I did want to say however that this demand for PROOF that MMS does what it is claims to do and is safe to ingest (while I understand the need and desire for proof) is something to think about. The FDA approves drugs all the time on an "accelerated basis" based on preliminary indications that a drug MAY help an illness. In fact, there have been dozens of cases where that actually hasn't been the case at all and the FDA allows the drug to remain on the market even though it DOESN"T HELP or in some cases have never done the follow up studies they promised to do. So there are drugs on the market whose clinical benefit has never actually been established or worse yet remain on the market despite evidence that it is not effective.

 

I do appreciate that these drugs have had preliminary trials that suggest safety and efficay (ie there has been SOME study even if minimal) - but that is not the kind of proof that seems to be being demanded here.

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If the people let government decide what foods they eat and what medicines they take, their bodies will soon be in as sorry a state as are the souls of those who live under tyranny." Thomas Jefferson.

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#130 of 339 Old 04-29-2011, 12:11 PM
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I guess my issue is that if you are going to claim you have something that cures AIDS, Cancer, Autism, Malaria and a host of other ailments you better have some damn good evidence of it. Which there isn't so it is more than a little frustrating.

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#131 of 339 Old 04-29-2011, 12:30 PM
 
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I again reserve judgement pertaining specifically to MMS because I dont know enough about it to make one.

 

I did want to say however that this demand for PROOF that MMS does what it is claims to do and is safe to ingest (while I understand the need and desire for proof) is something to think about. The FDA approves drugs all the time on an "accelerated basis" based on preliminary indications that a drug MAY help an illness. In fact, there have been dozens of cases where that actually hasn't been the case at all and the FDA allows the drug to remain on the market even though it DOESN"T HELP or in some cases have never done the follow up studies they promised to do. So there are drugs on the market whose clinical benefit has never actually been established or worse yet remain on the market despite evidence that it is not effective.

 

I do appreciate that these drugs have had preliminary trials that suggest safety and efficay (ie there has been SOME study even if minimal) - but that is not the kind of proof that seems to be being demanded here.



 I wouldn't say the FDA does this "all the time."  It's actually a pretty rare situation for that to happen.  At the very least, the drugs will have had successful Phase I and Phase II trials, and usually have at least some Phase III trials where there is some efficacy shown in humans.  There's nothing "preliminary" about that.  What the FDA will not do is approve something based on internet testimonials.

 

Calm has not produced any data supporting safety and efficacy.  She wants us to prove to it is unsafe.  Sorry, that's not how it works.

 

I think the double standard is quite amazing.  I see people in the vax forum all the time demanding MORE SAFETY STUDIES.  More studies of vaxed versus unvaxed.  There are thousands of studies done already, but people want more, more, more.  Yet, Calm wants us to accept that a known irritant is safe for ingestion, just on her say-so and that of some random people on youtube.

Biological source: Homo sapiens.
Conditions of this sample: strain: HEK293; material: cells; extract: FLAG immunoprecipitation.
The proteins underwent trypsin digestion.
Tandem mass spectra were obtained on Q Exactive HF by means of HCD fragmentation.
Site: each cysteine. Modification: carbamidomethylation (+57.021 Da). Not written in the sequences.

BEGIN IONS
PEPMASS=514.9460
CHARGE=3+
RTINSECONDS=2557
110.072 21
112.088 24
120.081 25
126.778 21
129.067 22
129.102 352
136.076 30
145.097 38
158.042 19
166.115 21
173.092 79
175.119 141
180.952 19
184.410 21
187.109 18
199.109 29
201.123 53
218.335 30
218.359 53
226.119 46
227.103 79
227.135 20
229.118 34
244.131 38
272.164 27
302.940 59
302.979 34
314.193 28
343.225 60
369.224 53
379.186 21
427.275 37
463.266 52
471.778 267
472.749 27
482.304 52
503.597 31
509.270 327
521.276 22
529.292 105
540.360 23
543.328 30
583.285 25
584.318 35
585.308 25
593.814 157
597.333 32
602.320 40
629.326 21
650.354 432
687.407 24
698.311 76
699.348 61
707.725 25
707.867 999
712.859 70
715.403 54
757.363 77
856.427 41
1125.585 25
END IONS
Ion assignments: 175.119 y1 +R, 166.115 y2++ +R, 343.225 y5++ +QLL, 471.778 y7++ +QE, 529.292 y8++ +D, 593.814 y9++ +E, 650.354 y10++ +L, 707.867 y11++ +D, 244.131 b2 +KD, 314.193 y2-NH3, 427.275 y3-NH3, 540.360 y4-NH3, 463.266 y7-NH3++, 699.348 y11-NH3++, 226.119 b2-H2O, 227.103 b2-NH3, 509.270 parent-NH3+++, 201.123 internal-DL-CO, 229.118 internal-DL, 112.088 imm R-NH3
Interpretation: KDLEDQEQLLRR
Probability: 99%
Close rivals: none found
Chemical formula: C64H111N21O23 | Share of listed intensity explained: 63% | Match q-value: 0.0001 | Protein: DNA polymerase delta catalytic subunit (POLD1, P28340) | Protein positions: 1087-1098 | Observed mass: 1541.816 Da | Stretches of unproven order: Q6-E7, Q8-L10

OK.  Ummmmm...no.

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#132 of 339 Old 04-29-2011, 12:40 PM
 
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Lauren I hear you and to a certain extent I totally agree. However I guess my point is that everything we put in our bodies has the potential to help, harm or do nothing or a combination of those. All any 1 person can do is learn all they can about certain things and then make their own calculated decision.

 

When there is a lack of evidence either way, that makes that choice all the more risky. I guess my beef is is that the FDA - the very agency that is supposed to gather evidence of efficacy and/or safety/harm fails miserably at doing so. - but thats a whole other thread!

 

All I know is that clinical experience should count for something (not saying that is something calm has). I have used natural and alternative "snakeoils" to cure various ailments in myself and my family over the years. Some of these things have been around for hundreds of years and natural practioners have been using them forever - there may not be any acceptable clinical trials demonstrating efficacy and safety - but the fact that  a substance has been around for hundreds of years means something to me. I guess it would mean enough that I would risk trying it. I do however appreciate that MMS has probably not been being rountinely ingested for hundreds of years peace.gif

 

 


If the people let government decide what foods they eat and what medicines they take, their bodies will soon be in as sorry a state as are the souls of those who live under tyranny." Thomas Jefferson.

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#133 of 339 Old 04-29-2011, 12:52 PM
 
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 I wouldn't say the FDA does this "all the time."  It's actually a pretty rare situation for that to happen.  At the very least, the drugs will have had successful Phase I and Phase II trials, and usually have at least some Phase III trials where there is some efficacy shown in humans.  There's nothing "preliminary" about that.  What the FDA will not do is approve something based on internet testimonials.

 

Calm has not produced any data supporting safety and efficacy.  She wants us to prove to it is unsafe.  Sorry, that's not how it works.